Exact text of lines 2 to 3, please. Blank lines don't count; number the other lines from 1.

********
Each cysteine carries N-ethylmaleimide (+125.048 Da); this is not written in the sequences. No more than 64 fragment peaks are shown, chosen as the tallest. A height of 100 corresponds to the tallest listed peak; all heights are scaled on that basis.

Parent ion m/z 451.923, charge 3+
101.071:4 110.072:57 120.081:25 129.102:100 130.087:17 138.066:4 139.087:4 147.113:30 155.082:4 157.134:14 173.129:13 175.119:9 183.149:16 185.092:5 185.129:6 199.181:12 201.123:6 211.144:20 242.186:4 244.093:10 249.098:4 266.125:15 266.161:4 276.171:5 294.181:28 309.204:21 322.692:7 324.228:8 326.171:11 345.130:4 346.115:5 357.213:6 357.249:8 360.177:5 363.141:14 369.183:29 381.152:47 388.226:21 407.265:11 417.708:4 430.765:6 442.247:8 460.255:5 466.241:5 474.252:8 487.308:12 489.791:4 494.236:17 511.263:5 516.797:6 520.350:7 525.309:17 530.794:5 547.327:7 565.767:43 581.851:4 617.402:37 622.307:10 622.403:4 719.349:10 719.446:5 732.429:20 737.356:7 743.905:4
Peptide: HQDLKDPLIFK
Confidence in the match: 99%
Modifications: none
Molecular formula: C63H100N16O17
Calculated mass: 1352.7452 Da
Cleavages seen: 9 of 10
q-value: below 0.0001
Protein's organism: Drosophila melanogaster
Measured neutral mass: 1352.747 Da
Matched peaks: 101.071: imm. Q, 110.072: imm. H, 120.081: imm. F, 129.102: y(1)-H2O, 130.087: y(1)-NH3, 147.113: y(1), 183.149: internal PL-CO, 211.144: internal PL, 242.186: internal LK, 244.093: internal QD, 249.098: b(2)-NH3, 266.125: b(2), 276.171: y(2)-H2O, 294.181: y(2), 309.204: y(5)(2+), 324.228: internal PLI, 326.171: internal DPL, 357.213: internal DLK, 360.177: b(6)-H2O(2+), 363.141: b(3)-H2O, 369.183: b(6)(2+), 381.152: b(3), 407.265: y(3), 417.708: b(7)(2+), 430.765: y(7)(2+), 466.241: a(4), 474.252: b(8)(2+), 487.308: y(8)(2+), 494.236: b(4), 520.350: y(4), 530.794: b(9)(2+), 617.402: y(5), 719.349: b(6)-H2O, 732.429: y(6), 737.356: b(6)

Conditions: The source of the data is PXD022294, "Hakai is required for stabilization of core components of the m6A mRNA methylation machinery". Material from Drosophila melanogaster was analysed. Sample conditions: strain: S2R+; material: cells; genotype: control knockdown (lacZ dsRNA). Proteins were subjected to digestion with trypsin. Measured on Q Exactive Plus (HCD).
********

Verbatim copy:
Parent ion m/z 451.923, charge 3+
101.071:4 110.072:57 120.081:25 129.102:100 130.087:17 138.066:4 139.087:4 147.113:30 155.082:4 157.134:14 173.129:13 175.119:9 183.149:16 185.092:5 185.129:6 199.181:12 201.123:6 211.144:20 242.186:4 244.093:10 249.098:4 266.125:15 266.161:4 276.171:5 294.181:28 309.204:21 322.692:7 324.228:8 326.171:11 345.130:4 346.115:5 357.213:6 357.249:8 360.177:5 363.141:14 369.183:29 381.152:47 388.226:21 407.265:11 417.708:4 430.765:6 442.247:8 460.255:5 466.241:5 474.252:8 487.308:12 489.791:4 494.236:17 511.263:5 516.797:6 520.350:7 525.309:17 530.794:5 547.327:7 565.767:43 581.851:4 617.402:37 622.307:10 622.403:4 719.349:10 719.446:5 732.429:20 737.356:7 743.905:4